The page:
When all were dreaming But Pastheen Power, A light came streaming Beneath her bower: A heavy foot At her door delayed, A heavy hand On the latch was laid. "Now who dare venture, At this dark hour, Unbid to enter My maiden bower?" "Dear Pastheen, open The door to me, And your true lover You'll surely see." "My own true lover, So tall and brave, Lives exiled over The angry wave." "Your true love's body Lies on the bier, His faithful spirit Is with you here." "His look was cheerful, His voice was gay; Your speech is fearful, Your face is grey; And sad and sunken Your eye of blue, But Patrick, Patrick, Alas! 'tis you!" Ere dawn was breaking She heard below The two cocks shaking Their wings to crow. "Oh, hush you, hush you, Both red and grey, Or you will hurry My love away. "Oh hush your crowing, Both grey and red, Or he'll be going To join the dead; Or, cease from calling His ghost to the mould, And I'll come crowning Your combs with gold." When all were dreaming But Pastheen Power, A light went streaming From out her bower; And on the morrow, When they awoke, They knew that sorrow Her heart had broke. ("Song of the Ghost" by Alfred Percival Graves, printed in Poems of the Irish People, 2016)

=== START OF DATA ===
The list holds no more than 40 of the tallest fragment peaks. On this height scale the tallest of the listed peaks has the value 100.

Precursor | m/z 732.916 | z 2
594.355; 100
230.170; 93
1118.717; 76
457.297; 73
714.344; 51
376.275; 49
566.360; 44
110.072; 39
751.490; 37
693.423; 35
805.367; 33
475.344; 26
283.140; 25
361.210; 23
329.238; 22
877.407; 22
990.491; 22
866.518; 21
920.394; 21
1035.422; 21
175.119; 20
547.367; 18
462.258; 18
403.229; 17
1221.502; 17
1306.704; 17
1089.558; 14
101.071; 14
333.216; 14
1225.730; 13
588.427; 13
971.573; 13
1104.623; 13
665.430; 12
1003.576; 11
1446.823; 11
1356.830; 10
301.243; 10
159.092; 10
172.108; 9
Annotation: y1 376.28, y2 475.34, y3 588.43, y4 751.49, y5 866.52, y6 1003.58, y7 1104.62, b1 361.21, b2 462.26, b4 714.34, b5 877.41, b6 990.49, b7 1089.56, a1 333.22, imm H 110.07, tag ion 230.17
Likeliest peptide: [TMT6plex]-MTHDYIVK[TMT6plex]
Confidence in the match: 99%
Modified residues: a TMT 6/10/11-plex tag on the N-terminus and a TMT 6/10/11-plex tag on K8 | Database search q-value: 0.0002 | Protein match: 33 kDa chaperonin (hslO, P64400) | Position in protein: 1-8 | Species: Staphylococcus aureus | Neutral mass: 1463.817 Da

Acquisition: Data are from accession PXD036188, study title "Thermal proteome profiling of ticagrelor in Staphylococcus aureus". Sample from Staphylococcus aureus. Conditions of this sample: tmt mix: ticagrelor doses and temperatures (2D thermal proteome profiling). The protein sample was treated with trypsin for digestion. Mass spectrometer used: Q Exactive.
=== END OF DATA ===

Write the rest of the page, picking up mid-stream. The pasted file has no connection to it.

This poem is both sweet and sad, something I noticed with a lot of the Irish poems. Poor Pastheen, whose love was exiled and forced from his home. When he is dead, his spirit comes to claim the bride he never got to marry. Then she dies of a broken heart. At least the lovers were able to be together for one night, even if it was in death.
Leave a Reply